One of the best shop tunes I've had was near Loon in NH when I was going to ski for a week in the northeast during early season.  Knowing what's involved definitely makes it easier to tell if a shop is likely to do a good job when I'm traveling to new places.

 

Since I split my time and have a quiver of two, that means each pair of skis gets used 20-25 days.  Plus if I get lucky and catch a powder storm out west, I demo fat skis.

post #10 of 11
Quote:
Originally Posted by Jacques View Post
 

If your wanting to start waxing your own skis this series I made can help you out. 

 

I'll give you part 1 here, then you can follow through to the other 3.   Feel free to comment or ask questions on the YouTube videos or here.


​thanks. good detail.

 

I don't know about the effectiveness of that low temp hot waxing... I don't think the wax would penetrate as deeply. Why not start up front with a slower pass, why do so many passes to get the base hot? You end up in the same place, with a hot base and a trail of molten wax...

 

Some of the studies I've seen, don't remember the link now, had the best wax absorbtion at an iron speed of 3mm/sec. That's what I've been doing all season and it works ok. I only adjust the speed depending on wax melting temp.

 

So my routine now is two passes: one to melt the wax uiniformly, at whatever speed it takes to do that in one pass and one to work it in, at 3mm/sec, give or take depending on how the wax melts.

post #11 of 11
Thread Starter 
Quote:
Originally Posted by razie View Post
 
Quote:
Originally Posted by Jacques View Post
 

If your wanting to start waxing your own skis this series I made can help you out. 

 

I'll give you part 1 here, then you can follow through to the other 3.   Feel free to comment or ask questions on the YouTube videos or here.


​thanks. good detail.

 

I don't know about the effectiveness of that low temp hot waxing... I don't think the wax would penetrate as deeply. Why not start up front with a slower pass, why do so many passes to get the base hot? You end up in the same place, with a hot base and a trail of molten wax...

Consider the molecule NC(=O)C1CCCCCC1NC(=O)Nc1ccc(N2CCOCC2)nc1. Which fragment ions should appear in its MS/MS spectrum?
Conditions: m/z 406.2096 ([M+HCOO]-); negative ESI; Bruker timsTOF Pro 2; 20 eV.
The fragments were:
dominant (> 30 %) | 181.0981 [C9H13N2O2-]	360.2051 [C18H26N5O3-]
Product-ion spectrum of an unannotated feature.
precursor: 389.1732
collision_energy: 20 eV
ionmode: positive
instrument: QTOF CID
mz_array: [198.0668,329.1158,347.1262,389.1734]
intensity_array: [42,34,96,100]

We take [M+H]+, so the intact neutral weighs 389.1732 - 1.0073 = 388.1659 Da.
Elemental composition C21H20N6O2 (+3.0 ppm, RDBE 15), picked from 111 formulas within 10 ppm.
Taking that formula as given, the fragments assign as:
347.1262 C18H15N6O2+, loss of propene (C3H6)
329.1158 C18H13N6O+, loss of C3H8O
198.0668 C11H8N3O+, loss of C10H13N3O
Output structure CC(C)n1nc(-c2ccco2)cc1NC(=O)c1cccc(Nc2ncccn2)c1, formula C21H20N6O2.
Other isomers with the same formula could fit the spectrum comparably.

Some of the studies I've seen, don't remember the link now, had the best wax absorbtion at an iron speed of 3mm/sec. That's what I've been doing all season and it works ok. I only adjust the speed depending on wax melting temp.

 

So my routine now is two passes: one to melt the wax uiniformly, at whatever speed it takes to do that in one pass and one to work it in, at 3mm/sec, give or take depending on how the wax melts.


It has been said that it's heat and time combined.  Thus hot boxing over a longer time with less heat.  Mostly I try to stress to beginners not to use too hot of an iron.  I have seen many a ski base bubbled from too hot of an iron.  

I would agree that if an iron is up to 250F or higher that one would need to move quite quickly and limit the passes as to avoid damaging the base.

Sure there are more ways to skin a cat.

I have found the way I do it to work quite well and I don't get base burn on my skis even after skiing several days.  I usually re-wax my skis about every fourth day give or take.

I focus on slowly heating the ski as to provide a uniform heat.  Some areas cool quickly and other don't.

I think we can agree that no matter how one does it that wax only goes so many microns deep. 

 

Here is another one I made.  Long as usual.

New Posts  All Forums:Forum Nav:
  Return Home
  Back to Forum: Tuning, Maintenance and Repairs
EpicSki › The Barking Bear Forums › On the Snow (Skiing Forums) › Tuning, Maintenance and Repairs › How To Wax & Deburr Skis 4 Part Video Series